In other words, both 売 (賣) and 買 contained the contained the original meaning of a cowry (money), whereas the shape 売 in the kanji 読 and 続 had little to do with a cowry and was probably used in the process of shape reduction in kanji.

The kun-reading is in 続く (つづく) (“(it) continues” /tsuzuku/) – an intransitive verb, and 続ける (“to continue” /tsuzukeru/) – a transitive verb. With a verb stem つづ /tsuzu/, it makes a verb “to continue doing something,” such as しゃべり続ける (“to keep on chatting/talking” /shaberitsuzuke’ru/), 守り続ける (“to continue to protect” /mamoritsuzuke’ru/). The on-yomi /zo’ku/ is in 継続する (“to continue” /keezoku-suru/), 相続する (“to inherite” /soozoku-suru/).  An adverb ぞくぞくと (“one after another” /zokuzokuto/) comes from this kanji.

Kanji貝_草書体“Why a ninnyoo?”  We have just seen that the three kanji 売読続 that contain a ninnyoo in fact were not related to the original meaning “person.” Then, how did the shape of a ninnyoo come to be used in those kanji?  I could not find any plausible explanation in references. This is just my guess but it might have come from a fast informal writing style called grass style writing 草書 (“fast fluid writing style” /soosho/) in calligraphy. The samples on the left are in grass style 草書. In the grass style samples of the kanji 貝, 買 and the kyujitai 賣, the bottom was reduced to two strokes a ハ-shape. When 賣 was further reduced in shinjitai by losing 目, the ハ-shape might have stretched out to a ninnyoo shape.  [October 3, 2014]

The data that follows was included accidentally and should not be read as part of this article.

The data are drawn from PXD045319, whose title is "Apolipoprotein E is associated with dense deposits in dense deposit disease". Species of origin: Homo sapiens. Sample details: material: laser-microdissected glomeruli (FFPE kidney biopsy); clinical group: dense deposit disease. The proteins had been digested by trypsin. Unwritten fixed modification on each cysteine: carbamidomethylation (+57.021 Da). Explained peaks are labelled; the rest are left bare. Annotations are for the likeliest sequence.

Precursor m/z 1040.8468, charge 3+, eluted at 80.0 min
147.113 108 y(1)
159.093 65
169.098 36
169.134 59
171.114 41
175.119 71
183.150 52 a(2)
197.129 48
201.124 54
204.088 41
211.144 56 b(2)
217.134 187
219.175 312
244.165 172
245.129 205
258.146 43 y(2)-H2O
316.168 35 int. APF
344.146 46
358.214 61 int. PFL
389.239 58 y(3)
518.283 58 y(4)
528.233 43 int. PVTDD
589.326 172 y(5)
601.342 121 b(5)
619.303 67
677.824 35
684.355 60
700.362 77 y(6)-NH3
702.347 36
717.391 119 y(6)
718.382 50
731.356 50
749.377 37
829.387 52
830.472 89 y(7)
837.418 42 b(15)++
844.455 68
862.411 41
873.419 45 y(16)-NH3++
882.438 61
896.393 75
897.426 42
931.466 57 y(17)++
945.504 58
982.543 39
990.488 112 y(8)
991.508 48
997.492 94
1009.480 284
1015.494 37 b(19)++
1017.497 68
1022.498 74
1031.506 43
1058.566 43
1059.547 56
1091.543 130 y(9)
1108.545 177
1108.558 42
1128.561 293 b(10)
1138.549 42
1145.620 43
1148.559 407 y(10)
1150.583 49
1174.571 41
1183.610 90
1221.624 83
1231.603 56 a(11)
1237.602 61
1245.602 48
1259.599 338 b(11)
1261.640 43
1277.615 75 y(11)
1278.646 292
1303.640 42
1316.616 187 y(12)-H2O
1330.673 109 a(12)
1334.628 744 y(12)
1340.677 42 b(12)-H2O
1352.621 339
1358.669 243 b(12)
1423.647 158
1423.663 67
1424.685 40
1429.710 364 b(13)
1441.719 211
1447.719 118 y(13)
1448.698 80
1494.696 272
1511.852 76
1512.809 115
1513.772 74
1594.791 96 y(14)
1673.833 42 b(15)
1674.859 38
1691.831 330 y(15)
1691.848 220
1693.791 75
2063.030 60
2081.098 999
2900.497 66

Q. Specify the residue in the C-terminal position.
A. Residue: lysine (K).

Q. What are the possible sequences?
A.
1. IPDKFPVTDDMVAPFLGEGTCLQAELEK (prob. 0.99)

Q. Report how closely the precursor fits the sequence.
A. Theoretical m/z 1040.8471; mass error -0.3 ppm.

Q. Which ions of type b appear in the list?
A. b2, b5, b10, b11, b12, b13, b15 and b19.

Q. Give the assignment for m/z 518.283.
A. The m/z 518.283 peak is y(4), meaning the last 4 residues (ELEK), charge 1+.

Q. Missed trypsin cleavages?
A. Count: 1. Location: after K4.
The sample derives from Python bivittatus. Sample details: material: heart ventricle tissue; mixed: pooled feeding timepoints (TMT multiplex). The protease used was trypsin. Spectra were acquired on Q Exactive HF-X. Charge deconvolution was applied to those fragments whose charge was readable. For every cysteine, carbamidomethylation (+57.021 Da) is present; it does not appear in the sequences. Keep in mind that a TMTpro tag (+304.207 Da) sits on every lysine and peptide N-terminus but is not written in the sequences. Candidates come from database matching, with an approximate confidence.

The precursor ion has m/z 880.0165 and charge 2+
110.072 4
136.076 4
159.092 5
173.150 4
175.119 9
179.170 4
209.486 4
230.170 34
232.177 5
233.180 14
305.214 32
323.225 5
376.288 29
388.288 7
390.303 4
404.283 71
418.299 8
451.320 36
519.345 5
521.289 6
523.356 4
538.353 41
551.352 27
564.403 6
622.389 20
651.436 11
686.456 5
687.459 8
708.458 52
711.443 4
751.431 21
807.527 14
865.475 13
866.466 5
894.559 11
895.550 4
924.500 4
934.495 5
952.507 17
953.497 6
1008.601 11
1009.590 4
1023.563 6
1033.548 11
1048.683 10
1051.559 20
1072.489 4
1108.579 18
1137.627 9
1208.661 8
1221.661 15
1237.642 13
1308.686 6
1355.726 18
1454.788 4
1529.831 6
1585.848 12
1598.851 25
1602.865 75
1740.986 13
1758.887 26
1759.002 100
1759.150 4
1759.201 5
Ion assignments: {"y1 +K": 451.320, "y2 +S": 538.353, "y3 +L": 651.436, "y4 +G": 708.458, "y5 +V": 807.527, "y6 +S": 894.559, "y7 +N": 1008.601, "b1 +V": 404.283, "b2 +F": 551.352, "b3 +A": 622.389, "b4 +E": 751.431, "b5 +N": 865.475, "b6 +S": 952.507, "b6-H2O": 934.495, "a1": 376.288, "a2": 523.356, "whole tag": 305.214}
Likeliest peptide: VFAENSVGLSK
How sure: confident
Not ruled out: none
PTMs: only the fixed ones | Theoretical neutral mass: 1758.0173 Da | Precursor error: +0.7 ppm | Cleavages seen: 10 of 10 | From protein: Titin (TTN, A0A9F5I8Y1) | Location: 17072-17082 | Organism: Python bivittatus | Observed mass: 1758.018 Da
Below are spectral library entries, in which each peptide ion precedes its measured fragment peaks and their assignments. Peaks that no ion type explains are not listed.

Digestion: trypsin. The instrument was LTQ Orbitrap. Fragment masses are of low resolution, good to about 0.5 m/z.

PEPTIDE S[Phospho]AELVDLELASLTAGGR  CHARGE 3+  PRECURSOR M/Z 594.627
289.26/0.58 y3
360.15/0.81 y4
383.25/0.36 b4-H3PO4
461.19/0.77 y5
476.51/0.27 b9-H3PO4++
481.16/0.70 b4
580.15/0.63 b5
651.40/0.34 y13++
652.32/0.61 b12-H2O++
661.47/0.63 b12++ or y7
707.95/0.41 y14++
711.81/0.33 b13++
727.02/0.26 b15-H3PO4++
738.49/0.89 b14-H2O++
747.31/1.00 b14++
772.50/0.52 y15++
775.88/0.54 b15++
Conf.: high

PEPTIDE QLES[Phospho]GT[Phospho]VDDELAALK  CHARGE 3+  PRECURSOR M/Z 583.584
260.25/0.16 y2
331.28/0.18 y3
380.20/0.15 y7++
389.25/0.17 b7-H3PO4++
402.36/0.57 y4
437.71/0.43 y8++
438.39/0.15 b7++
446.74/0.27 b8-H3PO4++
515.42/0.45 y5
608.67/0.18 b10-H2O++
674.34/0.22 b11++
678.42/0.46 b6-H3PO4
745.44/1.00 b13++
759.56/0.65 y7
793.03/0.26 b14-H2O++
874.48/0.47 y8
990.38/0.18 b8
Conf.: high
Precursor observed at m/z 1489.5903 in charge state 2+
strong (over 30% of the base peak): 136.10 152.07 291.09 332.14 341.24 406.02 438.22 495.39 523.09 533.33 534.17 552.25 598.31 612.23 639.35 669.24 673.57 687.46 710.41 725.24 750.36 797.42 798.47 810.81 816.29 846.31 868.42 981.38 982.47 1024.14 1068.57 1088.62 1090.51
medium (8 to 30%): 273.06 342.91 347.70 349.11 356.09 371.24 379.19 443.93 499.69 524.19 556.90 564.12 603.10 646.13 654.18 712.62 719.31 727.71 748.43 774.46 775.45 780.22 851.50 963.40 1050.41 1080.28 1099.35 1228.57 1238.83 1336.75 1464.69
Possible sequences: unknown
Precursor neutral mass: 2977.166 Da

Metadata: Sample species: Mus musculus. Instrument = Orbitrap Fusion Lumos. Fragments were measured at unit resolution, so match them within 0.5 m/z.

Two hands from below (2): 算戒械弁and 葬鼻升昇 -“hand” (7)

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We have seen previously that two hands from below created a two-stroke ハ shape that was present in 共供興兵具 (and 異.)  In this post we are going to see another shape that came from two hands from below: it is a three-stroke shape at the bottom of 算戒械弁. The shape is called /niju’uashi/ “two-ten bottom” in a kanji dictionary. Japanese people rarely use bushu names, except a handful of common names such as ninben, shinnyuu (nowadays shinnyoo), kihen, etc. We just say “the bottom of the kanji san,” hoping that the hearer knows which kanji /sa’n/ being referred to. For convenience, I am going to use the name nijuuashi.

1. 算 “to calculate; count”